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I recently gave a talk on board diversity, making the case for more women and young people on corporate boards. Following my talk was a panel discussion for which three prominent and seasoned board chairpersons joined me on stage. While there was general agreement amongst the four of us about the need to have more women on boards, I found myself alone when it came to having more young people on boards, particularly in Asia. Except for a handful of (young) people present that day, even the audience largely disagreed with me about it. “There is no substitute for knowledge acquired over a lifetime, and for experience,” they argued. Some went on to lecture the few youngsters in the room about the virtues of being patient and respectful. “Instead of being in a hurry to ascend to the top, you gen Yers should try to learn from older people. Recruit them as your mentors and they will be glad to share their vast knowledge and experience with you. Apprenticeship is the best way to learn and grow,” they said.

Yes, for as long as we can go back in history, apprenticeship has been one of the most mainstream means of knowledge transfer. Be it accounting firms, law firms, family businesses, investment banks or medical practices, apprenticeship has always been the way to learn and grow. Managers or bosses were largely seen as “givers of knowledge,” and the key to successful career development was to be under the tutelage of a good guru. While I respect the value of experience, I’m no youngster myself, I believe we’ve entered a significantly different era that demands a change in the way we’ve traditionally thought about development. Managers must still coach and mentor, but they will need to bear in mind two fundamental and interrelated shifts that have taken place in the last 10 to 15 years – the democratisation of knowledge, and the emergence of right brain dominance.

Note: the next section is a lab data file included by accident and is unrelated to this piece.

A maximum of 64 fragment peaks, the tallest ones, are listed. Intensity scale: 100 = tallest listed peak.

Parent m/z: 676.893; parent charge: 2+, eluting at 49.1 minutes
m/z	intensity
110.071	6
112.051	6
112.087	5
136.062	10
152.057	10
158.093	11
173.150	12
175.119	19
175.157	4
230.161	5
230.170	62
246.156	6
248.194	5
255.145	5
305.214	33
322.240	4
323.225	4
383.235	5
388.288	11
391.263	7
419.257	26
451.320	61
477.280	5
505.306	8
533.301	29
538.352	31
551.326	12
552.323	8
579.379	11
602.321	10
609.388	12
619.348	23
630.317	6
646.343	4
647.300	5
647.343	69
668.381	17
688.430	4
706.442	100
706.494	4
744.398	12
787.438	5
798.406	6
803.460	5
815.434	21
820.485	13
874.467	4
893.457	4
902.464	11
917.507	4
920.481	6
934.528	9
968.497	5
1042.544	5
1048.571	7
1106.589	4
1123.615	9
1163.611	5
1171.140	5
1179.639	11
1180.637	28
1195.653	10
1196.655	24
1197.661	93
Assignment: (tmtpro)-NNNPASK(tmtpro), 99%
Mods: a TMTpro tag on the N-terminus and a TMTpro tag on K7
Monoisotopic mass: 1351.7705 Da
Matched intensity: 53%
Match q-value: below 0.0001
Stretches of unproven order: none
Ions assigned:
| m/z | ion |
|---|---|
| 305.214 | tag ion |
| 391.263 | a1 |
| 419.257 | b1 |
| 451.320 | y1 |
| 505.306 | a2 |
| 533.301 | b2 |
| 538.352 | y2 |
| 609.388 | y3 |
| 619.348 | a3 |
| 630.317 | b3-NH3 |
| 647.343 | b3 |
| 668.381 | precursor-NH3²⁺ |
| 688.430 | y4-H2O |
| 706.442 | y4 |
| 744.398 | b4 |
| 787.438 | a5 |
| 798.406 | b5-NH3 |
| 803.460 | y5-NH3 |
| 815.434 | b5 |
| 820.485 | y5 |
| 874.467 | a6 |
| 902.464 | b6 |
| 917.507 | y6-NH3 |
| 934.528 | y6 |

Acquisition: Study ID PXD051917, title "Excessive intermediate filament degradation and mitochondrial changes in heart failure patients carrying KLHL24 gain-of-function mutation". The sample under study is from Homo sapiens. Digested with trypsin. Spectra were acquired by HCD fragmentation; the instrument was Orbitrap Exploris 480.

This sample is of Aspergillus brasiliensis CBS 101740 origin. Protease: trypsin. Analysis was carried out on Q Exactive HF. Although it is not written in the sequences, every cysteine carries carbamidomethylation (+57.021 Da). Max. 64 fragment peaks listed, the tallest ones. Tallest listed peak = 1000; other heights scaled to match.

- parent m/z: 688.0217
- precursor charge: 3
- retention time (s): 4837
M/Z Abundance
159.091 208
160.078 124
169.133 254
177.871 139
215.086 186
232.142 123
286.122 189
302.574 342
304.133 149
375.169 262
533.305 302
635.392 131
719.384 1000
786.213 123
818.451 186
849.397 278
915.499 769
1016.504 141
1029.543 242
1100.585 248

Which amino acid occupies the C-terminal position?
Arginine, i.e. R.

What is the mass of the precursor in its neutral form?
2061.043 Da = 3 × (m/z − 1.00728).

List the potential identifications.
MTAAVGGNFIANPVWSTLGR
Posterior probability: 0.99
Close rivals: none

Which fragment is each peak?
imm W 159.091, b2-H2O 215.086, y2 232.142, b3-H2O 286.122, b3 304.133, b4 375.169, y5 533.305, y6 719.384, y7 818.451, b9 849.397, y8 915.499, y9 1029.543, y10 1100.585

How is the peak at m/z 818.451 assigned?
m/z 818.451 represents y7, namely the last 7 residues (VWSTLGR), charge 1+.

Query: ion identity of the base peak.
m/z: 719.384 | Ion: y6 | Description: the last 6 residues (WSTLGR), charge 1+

Democratisation Of Knowledge

When I was growing up, I had to memorise multiplication tables and the periodic table of elements to do well in math and chemistry classes respectively. To become a licensed taxi driver in London, black cab drivers needed to pass a tough exam which required them to memorise over 25,000 streets and landmarks. Do we still need this kind of rote learning? Should calculators and computers be allowed inside exam rooms? Does it matter if a cabbie takes you safely from point A to point B following GPS directions or from memory? In the past, a doctor with more knowledge in her head succeeded more than other doctors. The same was the case with engineers, scientists and most other professions. With knowledge, available freely and on demand, how will people succeed today and tomorrow? To answer this question, let’s look at the second fundamental shift.

Right Brain Dominance